Testimonials followed. Fitzallen vowed that “a continuation of drinking and bathing my head produced, to the best of my knowledge and belief (as I used no other remedies), the present new growth of hair, which appears to me as luxuriant as in my boyhood days.”
The waters don’t just grow hair, George Neale averred, they cure “tenderness of the feet, corns, etc.” Even the mud’s medicinal.
Neale was a popular, trusted San Diegan. His testimony had weight. In December, 1892, Captain Samuel Smith, of the schooner Lou, snapped — for financial reasons, many said. He hacked Neale’s son, George Jr., to death off the Coronado Islands. When a mob demanded vigilante justice, Neale’s admonition — let the law take its course — stopped a city-wide riot.
Neale, of course, got a percentage of the company’s profits. So did Fitzallen, at least until August, 1892, when he threatened Mrs. Chittenden’s life, screaming, “If it was not for Isham’s children, I’d put you out of the way!”
Fitzallen’s real beef was with Isham: as sales grew, his royalties in “the San Miguel hair-restorative water deal” dwindled to a dollar a day, which had to feed the mules hauling the bottles from the plant to La Presa railroad station and himself. Fitzallen received six months in jail and left the business.
Testimonials poured in. “More people are interested in Bald-Headed Spring than in possible disastrous inflation,” claimed a Union ad. The spring “grew hair a foot long on frogs!”
A woman came West whiter than a bedsheet. She was dying of Bright’s, a disease of the kidneys. Five days of drinking the waters and, she’ll swear on a stack of Bibles, she was “called back from the grave!”
(“If your brains won’t get you in the papers,” bemoaned a Toronto Star editorial in 1905, “sign a patent medicine testimonial. Maybe your kidneys will.”)
Ailments the “California Waters of Life” could heal proliferated: dandruff, bad breath, dyspepsia, addictions to alcohol and opium, cancer, and possibly even diseases unknown, cured without one’s knowing. And maybe, just maybe, the amazing fluids could respark youth itself!
The most puzzling testimonial was Dr. Remondino’s. As anti-quackery as he was pro-climate, Remondino once complained that San Diego was so healthful he could run out of patients. Men like Remondino, writes John Baur, praised Southern California “like quacks selling nostrums, the whole area being the panacea.” Remondino also invested in local real estate.
Isham’s announcement, along with the first barrage of testimonials, smelled like a scam. The chamber of commerce demanded an investigation. Three of the city’s top physicians — Remondino, Thomas L. Magee, and T.A. Davis — interviewed “disinterested parties” and subjected the mineral spring to numerous tests. “The water is alkaline ferruginous, sulphuretted and arsenical,” the Union quoted them on May 14, 1892. “We must acknowledge that it made the hair grow on scalps where it has been entirely lost.” Plus, “the new hair partook of the color and character of the hair of youth.”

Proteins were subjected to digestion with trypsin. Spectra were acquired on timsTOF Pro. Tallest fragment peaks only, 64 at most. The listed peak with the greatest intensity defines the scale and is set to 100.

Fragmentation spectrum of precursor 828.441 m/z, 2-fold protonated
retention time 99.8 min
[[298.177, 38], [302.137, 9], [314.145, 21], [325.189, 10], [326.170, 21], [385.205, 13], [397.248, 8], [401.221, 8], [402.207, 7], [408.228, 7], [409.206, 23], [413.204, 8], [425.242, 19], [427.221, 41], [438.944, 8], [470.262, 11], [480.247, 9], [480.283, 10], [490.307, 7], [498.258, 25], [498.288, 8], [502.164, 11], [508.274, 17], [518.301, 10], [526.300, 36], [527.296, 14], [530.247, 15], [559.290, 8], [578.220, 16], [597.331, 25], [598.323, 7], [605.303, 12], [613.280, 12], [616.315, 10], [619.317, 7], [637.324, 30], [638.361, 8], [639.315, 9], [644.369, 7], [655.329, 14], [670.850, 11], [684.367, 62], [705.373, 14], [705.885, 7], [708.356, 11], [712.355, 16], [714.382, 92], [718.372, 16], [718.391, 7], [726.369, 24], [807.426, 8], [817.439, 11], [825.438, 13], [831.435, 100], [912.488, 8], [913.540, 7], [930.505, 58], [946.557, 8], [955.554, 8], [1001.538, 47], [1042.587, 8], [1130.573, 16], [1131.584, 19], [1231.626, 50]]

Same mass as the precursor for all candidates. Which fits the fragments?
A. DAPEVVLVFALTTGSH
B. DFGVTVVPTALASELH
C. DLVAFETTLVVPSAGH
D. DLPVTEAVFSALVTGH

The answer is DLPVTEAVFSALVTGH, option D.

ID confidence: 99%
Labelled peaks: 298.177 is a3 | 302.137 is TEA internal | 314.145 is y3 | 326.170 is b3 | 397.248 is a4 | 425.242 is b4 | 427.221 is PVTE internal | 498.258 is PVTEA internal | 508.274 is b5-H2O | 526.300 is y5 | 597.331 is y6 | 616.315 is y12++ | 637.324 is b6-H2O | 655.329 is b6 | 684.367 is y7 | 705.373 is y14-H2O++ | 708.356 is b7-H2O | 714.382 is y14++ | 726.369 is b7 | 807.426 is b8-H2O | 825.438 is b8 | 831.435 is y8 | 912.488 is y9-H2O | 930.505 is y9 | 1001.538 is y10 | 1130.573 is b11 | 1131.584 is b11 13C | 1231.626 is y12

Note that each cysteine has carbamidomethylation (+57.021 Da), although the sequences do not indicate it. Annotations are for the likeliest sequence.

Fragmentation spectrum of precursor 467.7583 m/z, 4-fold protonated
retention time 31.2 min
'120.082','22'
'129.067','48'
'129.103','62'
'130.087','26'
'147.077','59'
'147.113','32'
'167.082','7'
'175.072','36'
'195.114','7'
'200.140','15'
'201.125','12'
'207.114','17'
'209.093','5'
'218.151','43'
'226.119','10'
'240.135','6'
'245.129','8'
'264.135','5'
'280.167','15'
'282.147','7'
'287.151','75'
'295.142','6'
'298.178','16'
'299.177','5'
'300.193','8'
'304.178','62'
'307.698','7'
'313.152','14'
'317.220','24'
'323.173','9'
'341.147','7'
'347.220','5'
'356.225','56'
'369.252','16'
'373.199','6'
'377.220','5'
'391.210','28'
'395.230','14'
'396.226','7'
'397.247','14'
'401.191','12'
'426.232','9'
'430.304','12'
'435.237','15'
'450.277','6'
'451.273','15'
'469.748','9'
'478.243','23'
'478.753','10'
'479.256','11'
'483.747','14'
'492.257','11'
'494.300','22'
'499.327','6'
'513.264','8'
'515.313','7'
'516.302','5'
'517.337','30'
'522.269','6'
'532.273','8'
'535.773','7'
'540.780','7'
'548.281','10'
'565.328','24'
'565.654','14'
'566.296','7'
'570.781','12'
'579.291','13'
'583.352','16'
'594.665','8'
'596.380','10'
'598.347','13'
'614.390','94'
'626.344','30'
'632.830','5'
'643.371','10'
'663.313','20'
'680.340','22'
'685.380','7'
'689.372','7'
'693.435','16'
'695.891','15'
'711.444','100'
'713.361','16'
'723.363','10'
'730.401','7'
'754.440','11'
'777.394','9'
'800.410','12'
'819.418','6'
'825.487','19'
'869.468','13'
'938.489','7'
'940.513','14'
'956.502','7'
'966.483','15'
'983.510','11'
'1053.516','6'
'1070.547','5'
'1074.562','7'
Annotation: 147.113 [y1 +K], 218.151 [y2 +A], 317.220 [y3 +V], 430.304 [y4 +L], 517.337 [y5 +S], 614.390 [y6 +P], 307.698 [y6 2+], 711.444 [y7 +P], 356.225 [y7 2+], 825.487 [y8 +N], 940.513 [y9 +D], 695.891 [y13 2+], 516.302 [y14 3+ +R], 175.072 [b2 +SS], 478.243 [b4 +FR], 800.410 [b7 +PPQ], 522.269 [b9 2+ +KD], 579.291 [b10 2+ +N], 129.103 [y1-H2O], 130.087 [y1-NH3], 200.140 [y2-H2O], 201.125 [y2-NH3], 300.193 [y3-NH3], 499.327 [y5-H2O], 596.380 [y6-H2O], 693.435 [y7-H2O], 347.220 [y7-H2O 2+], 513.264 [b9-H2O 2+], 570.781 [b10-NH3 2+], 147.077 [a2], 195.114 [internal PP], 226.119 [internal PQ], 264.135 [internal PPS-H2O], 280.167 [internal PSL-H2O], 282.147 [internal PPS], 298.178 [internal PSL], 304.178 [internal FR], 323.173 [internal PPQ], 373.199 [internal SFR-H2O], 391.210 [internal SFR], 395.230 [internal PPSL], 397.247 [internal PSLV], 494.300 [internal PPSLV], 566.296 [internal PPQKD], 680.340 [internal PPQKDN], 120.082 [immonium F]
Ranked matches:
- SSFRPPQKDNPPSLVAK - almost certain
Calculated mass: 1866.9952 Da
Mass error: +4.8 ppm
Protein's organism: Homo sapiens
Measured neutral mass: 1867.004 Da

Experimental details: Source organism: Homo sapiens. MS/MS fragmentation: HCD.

The unexpected validation launched one of the most remarkable campaigns of its time. “With a rapidity probably unparalleled in the history of mineral water,” writes John Davidson, Isham’s Waters of Life went national, then international. The London Lancet, a sober medical journal, gave its approval. The Prince of Wales, ads claimed, was ordering cases of half-gallon bottles, the product name inscribed in bas-relief, at one dollar per.
Isham marketed a double-prong attack: he combined advertising in every major American newspaper with bogus stories fed to reporters: mysterious transformations of the body and the mind. After a while Isham got so caught up in myth-making, he couldn’t remember if during promotion he’d called the waters Ponce de Leon’s Fountain of Youth or the Spring of Siloam, where Jesus cured a man of impotence.
Orders poured in. And money — how much being subject to Isham’s inflationary bent but, between 1892 and 1906, easily in the hundreds of thousands of dollars. Word was: if you could have Isham’s money, you’d give yours away.
Next time: The Great American Fraud.
1. Thomas Adema, Our Hills and Valleys: A History of the Helix-Spring Valley Region, San Diego, 1993; interview.
2. John E. Baur, The Health Seekers of Southern California. San Marino, 1959.
3. John Davidson, “Place Names of San Diego County,” San Diego Evening Tribune, June 12, 1936.
4. Linda E. Miller, “San Diego’s Early Years as a Health Resort,” Journal of San Diego History, 1982, fall.
5. Peter Arnold Ottaviano, “The Fever of Life: The Story of Peter Charles Remondino,” masters thesis, University of San Diego, 1992.
6. Philip S. Rush, “Historic Ranchos,” The Southern California Rancher, 1960, Sept.
7. Mark Twain, The Gilded Age, New York, 1873.
8. Stephen R. Van Wormer, Sue A. Wade, Archaeological Investigations of the Historic Features and Data Recovery Excavations of the Bottle Dump and Associated Areas at SDi-185 — Isham’s Springs, County of San Diego, California, December, 1992; Van Wormer, “Alfred H. Isham: A Gilded Age Entrepreneur in San Diego County,” Historical Society of Southern California, 1984, 66, winter.
9. Frank Vincent Waddy, “Synopsis of Facts Concerning the Discovery, Early History and Later Development of the Natural Mineral Springs…” unpublished, San Diego Historical Society archives.
10. James Harvey Young, The Toadstool Millionaires: A Social History of the Patent Medicines in America before Federal Regulation, Princeton, 1961.
11. Newspaper articles from the San Diego Union, San Diego Sun, National City Record, and National City Star News.